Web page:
The life expectancy gap between Aboriginal and Torres Strait Islander people and other Australians sits at around 10 years, a decade long difference which Prime Minister Malcom Turnbull described as “unacceptably wide” earlier this year, as he stressed the huge challenge involved in closing that gap.
It’s a challenge however that the newly appointed Chair in Aboriginal Health within the Sansom Institute for Health Research at UniSA, Professor Alex Brown, is keen to resolve within the current life span of Aboriginal adults.
As a world recognised leader in Aboriginal health, and holding a dual position – combining his research role at UniSA with his continued role as Deputy Director and Program Leader of Aboriginal Research at SAHMRI – Professor Brown outlines the forensic focus of his research aimed at determining why the life expectancy gap exists, from which steps can be taken to narrow it.
“The reality is there are lots of gaps in Aboriginal health. What we’ve tried to focus ruthlessly on is the life expectancy differential because that’s where we think we can make a big difference in a short to medium time frame,” Prof Brown says.
“Going down this path has highlighted the role of chronic diseases in Aboriginal communities and individuals because that accounts for 80 per cent of that life expectancy differential. Heart disease accounts for a third of that 80 per cent, and that’s why we are in the cardiovascular space.
“Our initial research was around understanding the burden and inequalities related to the treatments and outcomes of cardiovascular conditions in Aboriginal people.”
Disparities such as higher rates of Aboriginal patients being discharged from hospital against medical advice, and the reduced likelihood of Aboriginal people receiving angiograms when they attend hospitals with cardiac problems, are examples of the inequalities in health care and treatment plans that Prof Brown mentions.
Prof Brown’s team has programs of work focused on heart disease inequalities, related to coronary artery disease, and rheumatic heart disease – particularly prevalent among Aboriginal children – and the focus of this research is in South Australia.
“The more you delve into the heart story the more you realise there are particular relationships with other chronic conditions. This has opened our diabetes research, the chronic kidney disease story, the role of chronic high inflammation, and our interests in psychosocial factors. We’ve become more broad in terms of the chronic conditions we focus on and the interplay of their determinants,” Prof Brown says.
“We have a very strong program of work around diabetes – understanding it from a health system perspective – what is the health system’s role in driving inequalities and poorer outcomes in the Aboriginal population, how can we improve the quality of care that is provided, including support services whether in primary care or hospitals.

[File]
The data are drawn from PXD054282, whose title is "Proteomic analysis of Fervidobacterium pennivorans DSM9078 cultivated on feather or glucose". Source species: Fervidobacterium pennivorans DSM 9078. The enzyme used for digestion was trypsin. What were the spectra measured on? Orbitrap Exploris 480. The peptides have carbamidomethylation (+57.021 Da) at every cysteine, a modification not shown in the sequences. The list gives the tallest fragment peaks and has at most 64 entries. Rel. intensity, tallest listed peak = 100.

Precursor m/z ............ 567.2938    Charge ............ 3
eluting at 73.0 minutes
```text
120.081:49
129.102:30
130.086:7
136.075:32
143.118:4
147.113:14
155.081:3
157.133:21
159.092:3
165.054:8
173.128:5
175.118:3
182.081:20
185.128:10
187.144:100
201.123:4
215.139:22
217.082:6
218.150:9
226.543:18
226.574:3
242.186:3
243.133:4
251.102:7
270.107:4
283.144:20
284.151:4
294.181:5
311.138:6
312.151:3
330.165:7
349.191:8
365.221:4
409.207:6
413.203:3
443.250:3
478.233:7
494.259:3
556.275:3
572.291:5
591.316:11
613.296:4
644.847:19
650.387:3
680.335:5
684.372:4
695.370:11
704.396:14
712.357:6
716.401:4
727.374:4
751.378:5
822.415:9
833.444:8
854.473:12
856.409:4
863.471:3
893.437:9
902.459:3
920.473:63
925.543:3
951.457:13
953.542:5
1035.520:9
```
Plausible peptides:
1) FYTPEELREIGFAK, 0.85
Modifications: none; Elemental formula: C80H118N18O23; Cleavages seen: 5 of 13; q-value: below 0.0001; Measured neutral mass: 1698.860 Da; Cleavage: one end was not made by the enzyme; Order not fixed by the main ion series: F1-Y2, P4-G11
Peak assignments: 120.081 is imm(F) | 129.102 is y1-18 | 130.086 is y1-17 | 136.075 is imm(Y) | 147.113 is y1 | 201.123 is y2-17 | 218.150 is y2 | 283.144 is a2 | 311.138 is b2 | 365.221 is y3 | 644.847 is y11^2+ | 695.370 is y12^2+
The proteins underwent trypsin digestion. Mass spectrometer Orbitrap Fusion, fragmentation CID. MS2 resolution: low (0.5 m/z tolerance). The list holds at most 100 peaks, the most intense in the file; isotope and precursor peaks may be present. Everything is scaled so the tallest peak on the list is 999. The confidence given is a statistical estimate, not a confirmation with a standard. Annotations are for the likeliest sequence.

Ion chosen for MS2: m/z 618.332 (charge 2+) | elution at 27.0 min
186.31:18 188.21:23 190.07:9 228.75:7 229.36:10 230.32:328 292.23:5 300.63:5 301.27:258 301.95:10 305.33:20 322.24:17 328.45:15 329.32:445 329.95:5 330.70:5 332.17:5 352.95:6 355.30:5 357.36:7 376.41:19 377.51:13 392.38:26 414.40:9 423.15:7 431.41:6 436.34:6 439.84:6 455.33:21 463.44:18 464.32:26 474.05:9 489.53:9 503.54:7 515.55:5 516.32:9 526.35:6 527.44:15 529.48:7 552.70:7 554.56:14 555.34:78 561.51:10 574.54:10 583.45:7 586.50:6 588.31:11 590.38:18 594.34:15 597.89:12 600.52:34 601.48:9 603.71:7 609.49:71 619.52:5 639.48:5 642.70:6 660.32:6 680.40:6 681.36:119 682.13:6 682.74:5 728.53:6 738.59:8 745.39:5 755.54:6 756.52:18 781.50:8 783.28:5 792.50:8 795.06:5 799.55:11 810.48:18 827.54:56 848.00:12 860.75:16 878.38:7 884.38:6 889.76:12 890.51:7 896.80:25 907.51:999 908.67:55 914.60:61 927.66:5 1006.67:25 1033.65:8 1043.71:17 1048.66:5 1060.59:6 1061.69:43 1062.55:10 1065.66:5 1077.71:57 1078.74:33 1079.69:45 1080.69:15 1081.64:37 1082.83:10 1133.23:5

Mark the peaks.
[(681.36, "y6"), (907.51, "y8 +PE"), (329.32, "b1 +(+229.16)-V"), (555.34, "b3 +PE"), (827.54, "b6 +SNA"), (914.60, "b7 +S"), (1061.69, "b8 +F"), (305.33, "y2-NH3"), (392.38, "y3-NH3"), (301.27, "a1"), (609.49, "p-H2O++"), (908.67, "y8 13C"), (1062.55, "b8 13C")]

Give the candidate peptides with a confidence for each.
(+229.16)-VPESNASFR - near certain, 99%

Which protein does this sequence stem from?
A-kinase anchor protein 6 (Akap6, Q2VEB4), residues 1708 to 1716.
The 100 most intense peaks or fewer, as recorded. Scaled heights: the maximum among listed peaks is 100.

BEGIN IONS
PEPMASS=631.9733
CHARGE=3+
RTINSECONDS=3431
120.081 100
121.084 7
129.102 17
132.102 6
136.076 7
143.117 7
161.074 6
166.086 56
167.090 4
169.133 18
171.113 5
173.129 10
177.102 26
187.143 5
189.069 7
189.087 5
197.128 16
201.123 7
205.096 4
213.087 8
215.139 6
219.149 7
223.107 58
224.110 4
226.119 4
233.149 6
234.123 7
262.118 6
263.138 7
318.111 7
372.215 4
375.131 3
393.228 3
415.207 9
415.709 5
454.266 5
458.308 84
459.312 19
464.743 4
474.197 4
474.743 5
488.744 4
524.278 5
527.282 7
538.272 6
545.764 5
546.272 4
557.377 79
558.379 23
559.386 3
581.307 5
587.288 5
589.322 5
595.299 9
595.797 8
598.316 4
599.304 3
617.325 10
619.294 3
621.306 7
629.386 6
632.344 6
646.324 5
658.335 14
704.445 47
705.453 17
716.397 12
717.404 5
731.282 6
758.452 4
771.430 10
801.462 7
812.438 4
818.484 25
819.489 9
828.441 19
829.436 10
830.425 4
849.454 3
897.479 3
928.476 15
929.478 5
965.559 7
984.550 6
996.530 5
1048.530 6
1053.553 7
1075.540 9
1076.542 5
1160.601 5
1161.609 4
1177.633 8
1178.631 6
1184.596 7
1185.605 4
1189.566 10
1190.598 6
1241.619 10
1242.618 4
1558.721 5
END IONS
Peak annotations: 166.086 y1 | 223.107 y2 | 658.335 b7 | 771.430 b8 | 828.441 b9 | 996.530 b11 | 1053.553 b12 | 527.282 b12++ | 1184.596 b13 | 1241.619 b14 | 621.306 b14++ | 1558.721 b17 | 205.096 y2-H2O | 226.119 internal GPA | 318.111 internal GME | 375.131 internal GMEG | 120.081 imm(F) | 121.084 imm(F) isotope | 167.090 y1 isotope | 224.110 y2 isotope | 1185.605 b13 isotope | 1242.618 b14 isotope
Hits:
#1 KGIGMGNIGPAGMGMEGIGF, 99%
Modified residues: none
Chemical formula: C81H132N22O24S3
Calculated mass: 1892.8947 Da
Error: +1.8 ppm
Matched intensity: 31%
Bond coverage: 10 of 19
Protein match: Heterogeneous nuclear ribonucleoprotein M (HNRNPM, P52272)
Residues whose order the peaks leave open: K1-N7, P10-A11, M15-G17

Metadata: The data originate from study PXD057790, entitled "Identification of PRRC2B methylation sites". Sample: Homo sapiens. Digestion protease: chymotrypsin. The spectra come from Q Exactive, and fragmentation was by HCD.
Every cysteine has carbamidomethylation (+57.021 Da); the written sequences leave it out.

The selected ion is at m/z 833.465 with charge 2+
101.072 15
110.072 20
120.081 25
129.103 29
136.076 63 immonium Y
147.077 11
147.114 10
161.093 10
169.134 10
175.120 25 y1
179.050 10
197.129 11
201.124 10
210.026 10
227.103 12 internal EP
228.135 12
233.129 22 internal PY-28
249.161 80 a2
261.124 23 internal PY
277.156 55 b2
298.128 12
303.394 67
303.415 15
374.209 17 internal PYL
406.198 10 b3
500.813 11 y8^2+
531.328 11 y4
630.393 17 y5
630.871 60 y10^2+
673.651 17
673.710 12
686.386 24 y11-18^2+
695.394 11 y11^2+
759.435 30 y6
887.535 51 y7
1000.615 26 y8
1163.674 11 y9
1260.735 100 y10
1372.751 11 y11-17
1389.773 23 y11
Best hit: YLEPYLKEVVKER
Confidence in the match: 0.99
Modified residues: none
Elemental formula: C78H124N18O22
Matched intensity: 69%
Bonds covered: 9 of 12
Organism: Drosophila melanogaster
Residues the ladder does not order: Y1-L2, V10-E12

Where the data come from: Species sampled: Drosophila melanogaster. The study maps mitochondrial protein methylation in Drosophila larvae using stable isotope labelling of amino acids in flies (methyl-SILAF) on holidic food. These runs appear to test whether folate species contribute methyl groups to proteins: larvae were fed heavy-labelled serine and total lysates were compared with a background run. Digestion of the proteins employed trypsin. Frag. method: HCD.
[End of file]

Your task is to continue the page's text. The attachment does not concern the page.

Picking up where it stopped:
“We have a focus on understanding the determinants, not just of the development of diabetes – many of those are known – diet, lifestyle, but we feel there’s a role of exposure to stress and grief and loss and its propensity to facilitate develop of chronic disease in individuals.
“We also want to understand how different factors impact on the likelihood of people with diabetes developing complications such as end stage renal disease, heart attacks, retinopathy, the propensity to develop infectious diseases, and peripheral vascular disease.
“We have an interest in all of those areas with projects looking at diabetes and diabetic complications in Aboriginal people ranging from clinical factors to social and genomic factors. This will be a large focus of our work over the next five to ten years and this is flagship work in Aboriginal health in our State."
Research that Prof Brown has been engaged in, published last month, shows that despite the high prevalence of chronic disease, access to, and use of, primary healthcare services by Aboriginal and Torres Strait Islander Australians is often far lower than would be expected.
The lack of culturally appropriate healthcare services, and the cost of seeking healthcare were cited as some of the broad reasons to explain the low attendance.
The impetus for healthcare providers to commit to the process of building and maintaining relationships was identified as one of the outcomes of this research, the result of which would lead to stronger Aboriginal engagement with healthcare services, with the consequent flow on effect of better provision of health care.
“It is enormously challenging work – Aboriginal people suffer major impediments to healthy development and healthy life and there are social factors at play.
“The ability of people to get ahead in life, coming from a starting point of disadvantage, is difficult – poverty plays a role in chronic disease development, as well as accessibility of services and care that can make a difference, and it influences outcomes once people have developed diseases.
“A lot of people say our focus should be on the next generation – Aboriginal children, and we concur and support that but the reality is you can’t grow up kids without the support of parents, grandparents, strong communities.
“Making a difference to the lives of adults who have chronic disease now is the best way to help develop the next generation of Aboriginal children.”